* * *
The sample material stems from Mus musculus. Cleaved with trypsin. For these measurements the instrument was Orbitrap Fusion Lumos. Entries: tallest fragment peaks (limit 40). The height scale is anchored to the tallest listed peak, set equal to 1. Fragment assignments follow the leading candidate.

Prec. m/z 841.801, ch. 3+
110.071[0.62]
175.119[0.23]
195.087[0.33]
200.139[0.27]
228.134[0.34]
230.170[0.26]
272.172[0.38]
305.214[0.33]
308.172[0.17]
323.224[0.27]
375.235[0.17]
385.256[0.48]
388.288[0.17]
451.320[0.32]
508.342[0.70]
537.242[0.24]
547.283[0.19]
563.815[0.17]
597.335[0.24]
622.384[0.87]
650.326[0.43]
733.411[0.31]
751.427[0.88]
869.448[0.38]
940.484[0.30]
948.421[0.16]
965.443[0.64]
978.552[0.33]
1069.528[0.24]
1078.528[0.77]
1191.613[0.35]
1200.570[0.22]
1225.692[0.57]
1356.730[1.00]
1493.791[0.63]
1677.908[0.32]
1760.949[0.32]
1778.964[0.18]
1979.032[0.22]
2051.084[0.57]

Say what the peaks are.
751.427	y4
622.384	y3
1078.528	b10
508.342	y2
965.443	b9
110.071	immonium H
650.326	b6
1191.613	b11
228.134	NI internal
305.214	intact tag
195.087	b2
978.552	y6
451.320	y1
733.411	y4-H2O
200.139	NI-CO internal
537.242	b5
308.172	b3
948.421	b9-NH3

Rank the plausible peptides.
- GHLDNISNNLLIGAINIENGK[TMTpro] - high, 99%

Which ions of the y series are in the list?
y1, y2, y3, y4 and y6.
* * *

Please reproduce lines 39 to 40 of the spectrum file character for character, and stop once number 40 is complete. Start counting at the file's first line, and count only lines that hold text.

1760.949[0.32]
1778.964[0.18]